Occam’s Razor is the principle that, when you’re making a decision, the simplest solution is the best one.
It applies to what we do here: Sometimes, the best way to pick stocks is the most obvious way.
Don’t overthink it.
Investors are doing that now: avoiding stocks of companies with bad balance sheets.
And they’re piling money into stocks of companies with good balance sheets.
If the economy is facing headwinds — say, a global pandemic or a trade war — you want stocks that will weather the storm best.
High debt on the balance sheet is a burden for companies and shareholders. This is Investing 101 in good times or bad.
Breaking down stocks by sector is another simple way to select or avoid stocks during tough economic times.
Today, I want to stick with that theme.
Steel companies are part of the materials sector.
They’ve bounced after hitting multiyear lows. Some investors think this makes them a buy.
But be careful. My analysis and Chart of the Week show us that we should be selling steel stocks — not buying them.
Don’t Buy the Bounce Too Early
We can use the VanEck Vectors Steel Fund (NYSE: SLX), which holds a basket of steel companies, to measure the sector’s performance.
The fund’s value dropped 52% with the broad market in the first quarter of 2020.
Then it rallied as much as 70% after its bottom in March.
That’s due to the market rally and the rising price of iron ore. Iron ore is the main ingredient used to make steel.
As you can see in the Chart of the Week, iron ore prices are up 28% since April and 36% in the last eight months:
But we need to be careful not to jump into steel stocks too soon.
The iron ore price has rallied because supply and demand fundamentals have improved.
Economists and investors expect it to continue.
These expectations, however, rely much on the outlook for the Chinese economy.
The COVID-19 pandemic hit China’s economy first.
And so, it emerged from lockdown first.
The rebound in China’s economic sentiment boosted iron ore prices.
Here’s why: China takes in 69% of global iron ore imports. It also accounts for 46% of global steel demand.
Chinese policymakers provided $198 billion of economic stimulus in the first quarter to ease the pain of COVID-19 shutdowns. Much of it is aimed at new infrastructure projects that would use steel along with other materials.
That supports economic and market sentiment in the same way stimulus has in the U.S.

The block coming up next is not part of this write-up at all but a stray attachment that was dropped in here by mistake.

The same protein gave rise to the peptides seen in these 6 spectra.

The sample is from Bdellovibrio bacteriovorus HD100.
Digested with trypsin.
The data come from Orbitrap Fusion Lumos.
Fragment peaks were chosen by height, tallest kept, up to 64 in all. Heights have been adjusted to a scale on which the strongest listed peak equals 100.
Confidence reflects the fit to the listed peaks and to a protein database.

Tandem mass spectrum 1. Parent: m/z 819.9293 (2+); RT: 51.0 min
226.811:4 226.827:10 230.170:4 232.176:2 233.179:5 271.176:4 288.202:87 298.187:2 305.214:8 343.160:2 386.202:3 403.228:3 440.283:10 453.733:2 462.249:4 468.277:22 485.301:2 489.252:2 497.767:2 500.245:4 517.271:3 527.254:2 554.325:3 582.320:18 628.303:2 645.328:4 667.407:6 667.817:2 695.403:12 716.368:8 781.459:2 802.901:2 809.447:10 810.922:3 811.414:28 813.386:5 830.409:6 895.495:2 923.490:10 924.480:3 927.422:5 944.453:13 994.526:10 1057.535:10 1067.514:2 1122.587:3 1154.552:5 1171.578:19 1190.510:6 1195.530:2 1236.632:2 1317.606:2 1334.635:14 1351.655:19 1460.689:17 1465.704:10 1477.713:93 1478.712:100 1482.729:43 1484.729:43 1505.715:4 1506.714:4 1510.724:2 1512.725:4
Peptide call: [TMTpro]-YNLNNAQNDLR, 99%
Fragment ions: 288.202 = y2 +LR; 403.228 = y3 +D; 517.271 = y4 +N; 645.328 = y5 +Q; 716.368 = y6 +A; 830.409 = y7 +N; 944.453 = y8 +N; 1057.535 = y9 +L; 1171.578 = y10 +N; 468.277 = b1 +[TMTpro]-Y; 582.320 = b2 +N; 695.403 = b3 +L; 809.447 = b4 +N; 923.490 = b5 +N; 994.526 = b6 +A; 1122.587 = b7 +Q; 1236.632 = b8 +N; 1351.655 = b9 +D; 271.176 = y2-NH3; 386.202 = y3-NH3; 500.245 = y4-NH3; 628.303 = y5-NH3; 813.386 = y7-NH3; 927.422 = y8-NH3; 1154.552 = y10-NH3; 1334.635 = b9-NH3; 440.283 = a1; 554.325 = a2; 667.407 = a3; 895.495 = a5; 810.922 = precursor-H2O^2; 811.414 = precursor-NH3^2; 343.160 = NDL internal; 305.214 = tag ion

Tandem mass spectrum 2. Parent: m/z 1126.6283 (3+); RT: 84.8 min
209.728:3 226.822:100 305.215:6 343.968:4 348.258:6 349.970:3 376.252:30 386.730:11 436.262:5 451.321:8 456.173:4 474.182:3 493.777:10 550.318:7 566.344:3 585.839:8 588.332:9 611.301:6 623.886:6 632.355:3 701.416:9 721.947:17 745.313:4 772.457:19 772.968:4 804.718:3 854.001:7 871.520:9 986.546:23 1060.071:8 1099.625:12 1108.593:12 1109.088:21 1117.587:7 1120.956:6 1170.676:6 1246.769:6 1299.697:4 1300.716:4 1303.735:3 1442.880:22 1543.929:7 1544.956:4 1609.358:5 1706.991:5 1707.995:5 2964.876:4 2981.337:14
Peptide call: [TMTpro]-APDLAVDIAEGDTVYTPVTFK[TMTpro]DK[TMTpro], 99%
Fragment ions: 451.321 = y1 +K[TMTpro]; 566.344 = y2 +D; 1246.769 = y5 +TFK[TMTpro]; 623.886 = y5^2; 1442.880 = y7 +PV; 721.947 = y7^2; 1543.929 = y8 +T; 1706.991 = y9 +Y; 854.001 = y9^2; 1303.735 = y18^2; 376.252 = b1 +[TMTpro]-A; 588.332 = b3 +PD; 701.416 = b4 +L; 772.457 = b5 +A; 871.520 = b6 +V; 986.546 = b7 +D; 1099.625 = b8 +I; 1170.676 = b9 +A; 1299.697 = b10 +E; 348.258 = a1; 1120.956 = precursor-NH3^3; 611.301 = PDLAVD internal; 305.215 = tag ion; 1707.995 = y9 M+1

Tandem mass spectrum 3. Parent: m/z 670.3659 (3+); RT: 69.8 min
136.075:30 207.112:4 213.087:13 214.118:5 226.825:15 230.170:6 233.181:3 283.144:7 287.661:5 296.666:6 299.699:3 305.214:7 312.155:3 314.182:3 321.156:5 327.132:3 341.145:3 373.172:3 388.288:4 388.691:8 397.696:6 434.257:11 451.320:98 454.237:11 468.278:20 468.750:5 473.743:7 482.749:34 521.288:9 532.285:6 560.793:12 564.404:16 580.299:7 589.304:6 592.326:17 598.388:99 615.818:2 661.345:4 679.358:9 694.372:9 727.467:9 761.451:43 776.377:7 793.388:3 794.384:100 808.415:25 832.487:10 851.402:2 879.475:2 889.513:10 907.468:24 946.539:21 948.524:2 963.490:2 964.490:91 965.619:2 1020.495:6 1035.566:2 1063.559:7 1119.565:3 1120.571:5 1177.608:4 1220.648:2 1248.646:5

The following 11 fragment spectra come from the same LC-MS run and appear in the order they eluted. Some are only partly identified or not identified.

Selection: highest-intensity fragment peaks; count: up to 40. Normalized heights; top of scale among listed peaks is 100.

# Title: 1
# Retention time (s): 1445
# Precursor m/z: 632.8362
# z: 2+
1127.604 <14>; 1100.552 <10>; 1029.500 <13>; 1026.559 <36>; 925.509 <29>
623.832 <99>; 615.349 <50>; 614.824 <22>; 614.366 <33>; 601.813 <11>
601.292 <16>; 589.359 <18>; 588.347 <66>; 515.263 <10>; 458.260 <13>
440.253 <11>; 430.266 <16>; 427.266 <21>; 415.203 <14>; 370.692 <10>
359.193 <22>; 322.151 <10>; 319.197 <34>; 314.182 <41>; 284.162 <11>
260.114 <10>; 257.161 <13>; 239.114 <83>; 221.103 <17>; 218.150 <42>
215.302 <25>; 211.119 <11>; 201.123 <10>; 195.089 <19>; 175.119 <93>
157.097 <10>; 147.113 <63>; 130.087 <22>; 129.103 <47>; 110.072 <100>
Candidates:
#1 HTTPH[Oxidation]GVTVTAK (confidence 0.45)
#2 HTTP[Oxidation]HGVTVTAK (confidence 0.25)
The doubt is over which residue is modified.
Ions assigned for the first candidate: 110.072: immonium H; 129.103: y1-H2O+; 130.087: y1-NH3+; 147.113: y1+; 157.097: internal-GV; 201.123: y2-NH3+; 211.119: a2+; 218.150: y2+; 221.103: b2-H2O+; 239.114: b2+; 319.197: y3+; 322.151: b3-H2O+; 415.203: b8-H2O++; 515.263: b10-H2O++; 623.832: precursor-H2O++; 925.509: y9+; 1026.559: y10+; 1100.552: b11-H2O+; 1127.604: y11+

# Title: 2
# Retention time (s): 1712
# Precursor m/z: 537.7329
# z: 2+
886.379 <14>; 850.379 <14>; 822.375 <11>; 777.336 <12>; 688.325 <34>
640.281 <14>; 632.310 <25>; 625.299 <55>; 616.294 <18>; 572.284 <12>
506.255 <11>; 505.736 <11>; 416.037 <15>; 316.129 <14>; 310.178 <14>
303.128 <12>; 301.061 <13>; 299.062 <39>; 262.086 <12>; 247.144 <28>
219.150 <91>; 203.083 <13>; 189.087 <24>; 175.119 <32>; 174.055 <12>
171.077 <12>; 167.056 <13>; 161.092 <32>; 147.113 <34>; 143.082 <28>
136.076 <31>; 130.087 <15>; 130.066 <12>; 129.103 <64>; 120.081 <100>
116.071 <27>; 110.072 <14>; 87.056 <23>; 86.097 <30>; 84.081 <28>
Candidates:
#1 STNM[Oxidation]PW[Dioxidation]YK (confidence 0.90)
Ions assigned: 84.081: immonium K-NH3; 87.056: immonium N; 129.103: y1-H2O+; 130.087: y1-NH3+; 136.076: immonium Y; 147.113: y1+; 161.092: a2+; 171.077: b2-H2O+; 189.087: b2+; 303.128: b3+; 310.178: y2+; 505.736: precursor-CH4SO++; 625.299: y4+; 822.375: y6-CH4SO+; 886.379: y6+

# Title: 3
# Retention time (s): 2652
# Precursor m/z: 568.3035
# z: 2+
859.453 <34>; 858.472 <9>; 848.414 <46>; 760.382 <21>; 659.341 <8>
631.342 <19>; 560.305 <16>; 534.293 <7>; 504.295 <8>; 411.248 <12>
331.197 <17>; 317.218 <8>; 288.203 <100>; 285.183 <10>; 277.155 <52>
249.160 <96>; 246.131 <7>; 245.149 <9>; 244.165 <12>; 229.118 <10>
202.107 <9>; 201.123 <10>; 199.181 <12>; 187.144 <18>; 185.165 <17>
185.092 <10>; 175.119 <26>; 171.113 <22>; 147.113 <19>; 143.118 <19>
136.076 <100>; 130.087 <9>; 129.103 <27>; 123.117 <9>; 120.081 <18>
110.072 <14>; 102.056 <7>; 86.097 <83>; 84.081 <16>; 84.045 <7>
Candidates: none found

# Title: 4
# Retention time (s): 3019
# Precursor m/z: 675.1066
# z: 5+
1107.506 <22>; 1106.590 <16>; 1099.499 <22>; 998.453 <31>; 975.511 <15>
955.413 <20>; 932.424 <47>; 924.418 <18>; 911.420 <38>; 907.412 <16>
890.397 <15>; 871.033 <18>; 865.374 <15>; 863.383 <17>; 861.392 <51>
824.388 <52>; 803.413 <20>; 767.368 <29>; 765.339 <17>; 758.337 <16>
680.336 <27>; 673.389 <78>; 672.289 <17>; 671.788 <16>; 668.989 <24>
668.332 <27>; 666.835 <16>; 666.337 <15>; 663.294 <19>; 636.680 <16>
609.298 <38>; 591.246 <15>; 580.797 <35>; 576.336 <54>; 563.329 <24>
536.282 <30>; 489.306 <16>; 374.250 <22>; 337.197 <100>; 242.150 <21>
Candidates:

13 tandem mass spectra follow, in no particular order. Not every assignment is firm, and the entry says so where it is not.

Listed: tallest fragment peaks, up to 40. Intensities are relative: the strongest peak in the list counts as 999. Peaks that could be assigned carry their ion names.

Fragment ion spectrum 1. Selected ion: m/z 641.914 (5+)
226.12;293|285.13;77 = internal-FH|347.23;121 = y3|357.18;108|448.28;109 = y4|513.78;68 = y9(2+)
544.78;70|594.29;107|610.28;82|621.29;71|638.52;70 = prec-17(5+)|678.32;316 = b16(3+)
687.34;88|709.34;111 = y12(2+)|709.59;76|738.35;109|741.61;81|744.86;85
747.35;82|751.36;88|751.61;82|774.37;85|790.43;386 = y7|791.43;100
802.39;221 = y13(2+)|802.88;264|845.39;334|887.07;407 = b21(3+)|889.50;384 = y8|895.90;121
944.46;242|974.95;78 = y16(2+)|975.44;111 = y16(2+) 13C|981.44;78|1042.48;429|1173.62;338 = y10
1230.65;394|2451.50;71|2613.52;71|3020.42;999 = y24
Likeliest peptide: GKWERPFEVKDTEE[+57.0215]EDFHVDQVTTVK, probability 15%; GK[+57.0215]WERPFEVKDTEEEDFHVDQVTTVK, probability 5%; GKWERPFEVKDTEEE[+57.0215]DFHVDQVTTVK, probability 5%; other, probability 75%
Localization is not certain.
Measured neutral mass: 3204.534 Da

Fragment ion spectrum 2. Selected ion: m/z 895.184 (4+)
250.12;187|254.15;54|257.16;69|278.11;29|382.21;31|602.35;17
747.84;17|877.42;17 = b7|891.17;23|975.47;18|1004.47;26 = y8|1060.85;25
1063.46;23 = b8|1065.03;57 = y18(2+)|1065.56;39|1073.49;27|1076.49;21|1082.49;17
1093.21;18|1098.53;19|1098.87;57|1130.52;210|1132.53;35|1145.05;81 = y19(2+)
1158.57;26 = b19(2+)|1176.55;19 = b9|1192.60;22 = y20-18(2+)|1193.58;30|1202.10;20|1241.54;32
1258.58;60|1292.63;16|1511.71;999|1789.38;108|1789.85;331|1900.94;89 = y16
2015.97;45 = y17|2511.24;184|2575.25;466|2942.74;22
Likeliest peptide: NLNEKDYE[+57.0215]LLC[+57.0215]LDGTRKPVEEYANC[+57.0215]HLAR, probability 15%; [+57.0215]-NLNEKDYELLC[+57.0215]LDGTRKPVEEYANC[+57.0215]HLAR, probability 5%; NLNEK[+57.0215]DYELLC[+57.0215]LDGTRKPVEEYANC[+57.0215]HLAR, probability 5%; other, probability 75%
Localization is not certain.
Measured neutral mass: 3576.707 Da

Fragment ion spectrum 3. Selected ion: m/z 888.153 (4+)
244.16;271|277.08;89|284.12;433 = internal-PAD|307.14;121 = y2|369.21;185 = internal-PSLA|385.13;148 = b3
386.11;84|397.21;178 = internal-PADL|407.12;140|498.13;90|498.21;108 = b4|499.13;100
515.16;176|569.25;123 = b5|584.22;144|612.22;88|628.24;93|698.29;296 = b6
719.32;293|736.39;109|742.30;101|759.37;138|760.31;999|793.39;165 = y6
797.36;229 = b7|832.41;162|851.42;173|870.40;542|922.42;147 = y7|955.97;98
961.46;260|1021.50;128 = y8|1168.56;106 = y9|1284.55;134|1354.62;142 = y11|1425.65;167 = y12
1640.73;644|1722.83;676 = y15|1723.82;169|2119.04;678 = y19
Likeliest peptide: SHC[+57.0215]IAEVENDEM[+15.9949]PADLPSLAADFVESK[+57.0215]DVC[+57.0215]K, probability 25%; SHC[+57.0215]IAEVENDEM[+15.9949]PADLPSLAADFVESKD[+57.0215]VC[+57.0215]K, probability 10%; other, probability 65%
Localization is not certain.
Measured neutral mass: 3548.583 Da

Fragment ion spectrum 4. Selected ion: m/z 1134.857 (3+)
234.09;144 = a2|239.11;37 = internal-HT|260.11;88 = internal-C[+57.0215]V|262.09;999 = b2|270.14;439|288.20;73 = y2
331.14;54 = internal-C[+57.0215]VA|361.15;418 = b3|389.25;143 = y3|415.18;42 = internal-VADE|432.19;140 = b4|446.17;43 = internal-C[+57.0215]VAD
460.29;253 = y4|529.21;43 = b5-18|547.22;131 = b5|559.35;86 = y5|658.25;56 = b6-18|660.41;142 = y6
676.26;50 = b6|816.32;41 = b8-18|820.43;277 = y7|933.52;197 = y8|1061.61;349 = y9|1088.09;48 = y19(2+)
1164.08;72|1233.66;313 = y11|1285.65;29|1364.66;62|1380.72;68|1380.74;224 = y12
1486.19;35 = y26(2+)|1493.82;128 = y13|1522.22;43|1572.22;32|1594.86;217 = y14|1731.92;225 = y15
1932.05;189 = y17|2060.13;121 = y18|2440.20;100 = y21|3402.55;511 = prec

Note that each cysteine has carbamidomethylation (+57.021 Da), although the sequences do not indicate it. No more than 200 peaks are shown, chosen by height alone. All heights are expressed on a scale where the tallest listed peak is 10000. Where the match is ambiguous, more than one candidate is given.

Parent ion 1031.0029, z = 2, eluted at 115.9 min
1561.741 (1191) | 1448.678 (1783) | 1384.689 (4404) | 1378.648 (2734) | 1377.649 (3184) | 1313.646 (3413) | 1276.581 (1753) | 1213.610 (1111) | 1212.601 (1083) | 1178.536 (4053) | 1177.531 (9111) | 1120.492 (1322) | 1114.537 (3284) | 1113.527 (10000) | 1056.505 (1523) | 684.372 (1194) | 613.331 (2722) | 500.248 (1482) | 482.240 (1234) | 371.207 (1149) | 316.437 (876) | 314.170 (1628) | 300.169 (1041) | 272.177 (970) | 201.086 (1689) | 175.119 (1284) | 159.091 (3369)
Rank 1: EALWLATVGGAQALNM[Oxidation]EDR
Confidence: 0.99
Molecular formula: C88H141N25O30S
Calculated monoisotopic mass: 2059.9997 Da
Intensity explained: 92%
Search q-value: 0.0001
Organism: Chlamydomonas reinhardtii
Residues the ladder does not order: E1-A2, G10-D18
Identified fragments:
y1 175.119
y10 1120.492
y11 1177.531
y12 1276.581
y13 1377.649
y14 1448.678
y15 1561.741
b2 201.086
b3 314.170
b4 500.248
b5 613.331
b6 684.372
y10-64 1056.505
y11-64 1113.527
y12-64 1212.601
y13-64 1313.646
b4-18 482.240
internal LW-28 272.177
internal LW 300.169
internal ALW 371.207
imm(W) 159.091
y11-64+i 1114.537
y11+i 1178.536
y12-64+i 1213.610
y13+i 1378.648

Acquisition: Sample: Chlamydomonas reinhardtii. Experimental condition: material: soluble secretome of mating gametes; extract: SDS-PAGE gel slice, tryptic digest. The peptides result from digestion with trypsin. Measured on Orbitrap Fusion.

But here’s the thing: The iron ore price looks like it’s overshot reasonable expectations for economic recovery. It will stall out or even decline in the months ahead.
And that’s what prices do. They overshoot to the upside and undershoot to the downside as investors buy and sell to fit their perceptions.
Rethink Iron Ore and Steel
The economic recovery this year has been uneven.
Yes, the COVID-19 pandemic shut down the global economy.
It did so quickly. And its fallout hurt some parts of the economy more than others.
But recovery is uneven no matter the kind of recession the economy faces.
Historically, industrial production is the area of an economy that takes the longest to recover from a recession.
Where U.S. gross domestic product took 20 months to recover from the Great Recession in 2008, U.S. industrial production took nearly 40 months.
That means lower demand for steel used in automaking, construction and other industrial applications — for a longer time.
Top holdings in the VanEck Vectors Steel ETF, an exchange-traded fund (ETF), include Brazilian iron ore producer Vale S.A. (NYSE: VALE) as well as steel producers Nucor Corp. (NYSE: NUE) and Steel Dynamics Inc. (Nasdaq: STLD).
Avoid those stocks for now.
Or, if you’re an active trader, consider them short-selling opportunities.
Now, if you don’t want to mess with selling short, you have another course of action: buy put options. They let you place a small bet for the chance to make a big return if the price of a stock drops.
Check out my article from last Friday about how to select a strike price for more guidance.
Editor, Apex Profit Alert